However, time progression can be a double-edged sword for a casual fanbase, especially for those who aren’t interested in the history or technique of a craft and only the entertainment value. Time can make one question if what they’re witnessing is a glimpse during an artform’s infancy or if an artist will stand the test of time throughout an ever-changing industry.
Take the Beatles, for example, who have 52 Grammy awards, 111 nominations, and a lifetime achievement award won in 2014. Yet, fans of music today will diminish their greatness by referencing them as outlandish British musicians with simplistic lyricism, designed only for drug consumption.
Or Aldo, whose accomplishments and iconic status was quickly erased by a growing casual MMA fanbase within 13 seconds. After losing to Conor McGregor during his rise to superstardom at UFC 194, Jose was written off. When it came to the greatest featherweight fighters of all time, names like McGregor, Max Holloway, and current champion Alexander Volkanovski became the new entrants, fresh on the minds of fans who missed Aldo’s reign of dominance.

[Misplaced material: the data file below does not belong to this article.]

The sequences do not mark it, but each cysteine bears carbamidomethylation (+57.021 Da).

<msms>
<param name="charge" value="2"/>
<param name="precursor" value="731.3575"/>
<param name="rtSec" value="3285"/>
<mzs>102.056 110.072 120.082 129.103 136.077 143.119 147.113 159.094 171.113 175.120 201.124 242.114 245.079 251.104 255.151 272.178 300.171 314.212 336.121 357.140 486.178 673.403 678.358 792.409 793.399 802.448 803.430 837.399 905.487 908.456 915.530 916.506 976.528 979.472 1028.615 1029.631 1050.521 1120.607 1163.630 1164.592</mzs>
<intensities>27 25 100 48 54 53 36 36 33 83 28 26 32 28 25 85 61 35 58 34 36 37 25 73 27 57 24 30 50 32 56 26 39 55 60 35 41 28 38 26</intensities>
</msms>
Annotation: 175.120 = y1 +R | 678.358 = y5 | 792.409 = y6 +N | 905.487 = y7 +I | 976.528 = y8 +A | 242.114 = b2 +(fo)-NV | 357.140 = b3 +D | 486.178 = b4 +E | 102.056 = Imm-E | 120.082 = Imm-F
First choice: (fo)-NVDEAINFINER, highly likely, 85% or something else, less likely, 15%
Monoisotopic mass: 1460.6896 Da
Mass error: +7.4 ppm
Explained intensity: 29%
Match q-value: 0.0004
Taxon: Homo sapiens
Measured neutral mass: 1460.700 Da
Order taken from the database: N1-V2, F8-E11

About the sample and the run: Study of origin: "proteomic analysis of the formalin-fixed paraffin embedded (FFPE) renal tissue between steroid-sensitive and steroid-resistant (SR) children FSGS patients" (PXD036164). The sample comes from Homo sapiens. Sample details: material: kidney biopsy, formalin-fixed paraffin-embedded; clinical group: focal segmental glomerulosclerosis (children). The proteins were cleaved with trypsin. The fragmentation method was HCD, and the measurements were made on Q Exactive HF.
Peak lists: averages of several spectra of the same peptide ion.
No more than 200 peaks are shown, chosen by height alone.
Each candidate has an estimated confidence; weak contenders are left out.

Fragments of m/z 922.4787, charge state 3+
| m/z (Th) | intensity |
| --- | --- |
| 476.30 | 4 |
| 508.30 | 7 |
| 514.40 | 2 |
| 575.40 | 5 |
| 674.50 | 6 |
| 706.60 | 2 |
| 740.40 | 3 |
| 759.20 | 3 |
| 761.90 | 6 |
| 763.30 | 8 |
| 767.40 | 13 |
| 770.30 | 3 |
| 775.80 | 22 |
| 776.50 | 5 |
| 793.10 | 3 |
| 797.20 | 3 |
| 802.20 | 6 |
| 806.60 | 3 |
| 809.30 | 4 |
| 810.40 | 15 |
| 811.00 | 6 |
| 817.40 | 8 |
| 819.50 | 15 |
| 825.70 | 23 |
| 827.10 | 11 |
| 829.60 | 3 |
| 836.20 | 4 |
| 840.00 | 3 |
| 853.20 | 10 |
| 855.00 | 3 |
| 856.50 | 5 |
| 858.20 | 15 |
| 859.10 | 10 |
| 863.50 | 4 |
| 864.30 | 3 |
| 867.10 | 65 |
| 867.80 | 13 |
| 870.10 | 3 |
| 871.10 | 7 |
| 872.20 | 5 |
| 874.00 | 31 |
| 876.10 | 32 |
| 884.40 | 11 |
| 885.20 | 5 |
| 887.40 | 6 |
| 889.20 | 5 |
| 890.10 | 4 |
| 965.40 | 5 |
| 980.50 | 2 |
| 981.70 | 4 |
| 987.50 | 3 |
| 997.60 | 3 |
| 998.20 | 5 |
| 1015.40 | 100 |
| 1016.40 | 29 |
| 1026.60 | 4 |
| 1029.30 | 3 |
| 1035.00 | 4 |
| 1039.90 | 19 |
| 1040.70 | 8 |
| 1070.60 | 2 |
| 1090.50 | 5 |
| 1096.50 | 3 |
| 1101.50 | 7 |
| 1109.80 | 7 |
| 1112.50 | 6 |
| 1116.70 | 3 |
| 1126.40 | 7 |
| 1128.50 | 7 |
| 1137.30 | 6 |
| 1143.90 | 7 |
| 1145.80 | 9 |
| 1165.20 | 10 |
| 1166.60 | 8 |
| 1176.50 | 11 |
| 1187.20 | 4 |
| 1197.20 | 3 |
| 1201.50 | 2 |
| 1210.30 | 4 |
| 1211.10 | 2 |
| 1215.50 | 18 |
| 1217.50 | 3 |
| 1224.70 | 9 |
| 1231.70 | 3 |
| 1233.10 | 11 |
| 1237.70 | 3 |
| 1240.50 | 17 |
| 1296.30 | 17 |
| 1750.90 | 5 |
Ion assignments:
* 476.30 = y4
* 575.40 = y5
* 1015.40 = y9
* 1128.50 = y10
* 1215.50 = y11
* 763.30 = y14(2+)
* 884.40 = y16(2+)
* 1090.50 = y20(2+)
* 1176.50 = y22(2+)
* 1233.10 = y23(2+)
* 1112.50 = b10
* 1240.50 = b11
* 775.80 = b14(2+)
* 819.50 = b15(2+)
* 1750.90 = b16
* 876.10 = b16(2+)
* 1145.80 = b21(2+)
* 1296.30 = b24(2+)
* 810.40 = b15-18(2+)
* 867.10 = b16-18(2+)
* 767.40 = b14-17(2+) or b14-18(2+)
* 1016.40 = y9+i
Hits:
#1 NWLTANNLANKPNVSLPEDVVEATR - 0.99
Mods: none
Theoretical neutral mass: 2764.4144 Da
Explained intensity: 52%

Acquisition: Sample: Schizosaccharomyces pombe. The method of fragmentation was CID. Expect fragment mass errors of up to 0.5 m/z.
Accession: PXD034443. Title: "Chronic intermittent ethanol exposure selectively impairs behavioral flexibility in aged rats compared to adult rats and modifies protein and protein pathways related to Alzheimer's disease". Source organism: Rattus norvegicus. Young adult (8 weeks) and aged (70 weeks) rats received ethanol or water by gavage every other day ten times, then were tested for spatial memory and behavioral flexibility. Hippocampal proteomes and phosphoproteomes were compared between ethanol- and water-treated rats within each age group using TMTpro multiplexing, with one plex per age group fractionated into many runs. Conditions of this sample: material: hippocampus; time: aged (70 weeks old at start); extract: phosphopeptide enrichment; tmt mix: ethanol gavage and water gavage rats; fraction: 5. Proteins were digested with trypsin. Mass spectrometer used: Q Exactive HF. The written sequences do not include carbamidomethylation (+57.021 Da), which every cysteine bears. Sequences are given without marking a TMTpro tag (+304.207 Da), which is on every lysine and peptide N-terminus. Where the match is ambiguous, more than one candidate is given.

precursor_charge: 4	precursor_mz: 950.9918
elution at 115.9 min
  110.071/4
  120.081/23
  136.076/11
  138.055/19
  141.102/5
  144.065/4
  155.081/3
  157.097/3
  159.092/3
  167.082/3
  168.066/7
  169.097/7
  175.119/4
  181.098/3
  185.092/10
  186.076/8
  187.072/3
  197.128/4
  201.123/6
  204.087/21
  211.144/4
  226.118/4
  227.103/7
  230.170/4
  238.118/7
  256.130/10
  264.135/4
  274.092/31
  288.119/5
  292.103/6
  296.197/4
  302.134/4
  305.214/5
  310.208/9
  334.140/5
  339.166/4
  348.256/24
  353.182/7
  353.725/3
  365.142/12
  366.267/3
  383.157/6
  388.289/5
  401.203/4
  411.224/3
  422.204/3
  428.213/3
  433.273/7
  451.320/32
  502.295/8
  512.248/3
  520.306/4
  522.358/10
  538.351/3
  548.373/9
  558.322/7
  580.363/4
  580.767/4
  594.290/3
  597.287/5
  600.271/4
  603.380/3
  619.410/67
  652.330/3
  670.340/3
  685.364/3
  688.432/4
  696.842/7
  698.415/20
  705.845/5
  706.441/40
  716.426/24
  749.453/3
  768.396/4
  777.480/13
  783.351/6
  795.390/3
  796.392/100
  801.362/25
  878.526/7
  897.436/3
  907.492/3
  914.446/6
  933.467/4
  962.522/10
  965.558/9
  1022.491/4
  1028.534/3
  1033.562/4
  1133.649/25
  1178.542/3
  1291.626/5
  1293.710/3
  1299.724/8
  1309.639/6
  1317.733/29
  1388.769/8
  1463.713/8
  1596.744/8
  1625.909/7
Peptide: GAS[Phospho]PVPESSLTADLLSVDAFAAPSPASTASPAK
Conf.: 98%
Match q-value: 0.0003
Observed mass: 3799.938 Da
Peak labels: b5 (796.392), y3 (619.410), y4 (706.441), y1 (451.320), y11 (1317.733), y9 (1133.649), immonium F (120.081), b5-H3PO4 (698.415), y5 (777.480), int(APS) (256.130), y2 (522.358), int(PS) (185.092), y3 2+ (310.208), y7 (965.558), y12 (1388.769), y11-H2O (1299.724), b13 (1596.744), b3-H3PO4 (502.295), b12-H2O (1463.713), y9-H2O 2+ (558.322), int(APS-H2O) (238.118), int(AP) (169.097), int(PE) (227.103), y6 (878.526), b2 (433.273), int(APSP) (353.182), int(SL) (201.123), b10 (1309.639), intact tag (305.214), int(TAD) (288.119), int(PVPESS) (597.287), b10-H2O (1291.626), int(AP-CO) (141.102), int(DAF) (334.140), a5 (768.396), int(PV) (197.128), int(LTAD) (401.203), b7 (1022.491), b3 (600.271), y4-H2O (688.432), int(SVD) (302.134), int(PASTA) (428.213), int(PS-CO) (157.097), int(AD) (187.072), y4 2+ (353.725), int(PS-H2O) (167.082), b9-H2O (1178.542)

The Unfortunate Twenty+ Year Time Theory
“Yesterday” was released by The Beatles in 1965, over fifty years ago. The significance of that number stems from a theory made by Ken Burns and explained by Chuck Klosterman on the “Bill Simmons Podcast.” The theory states that people lose interest in things after twenty years have passed.
“In thirty years, people may still care about it. Forty years, it goes down a little bit more. Fifty years, there’s a huge dropoff (in interest.) And in sixty years, there’s an exponential drop off because all the people who experienced (things) first hand are dying.”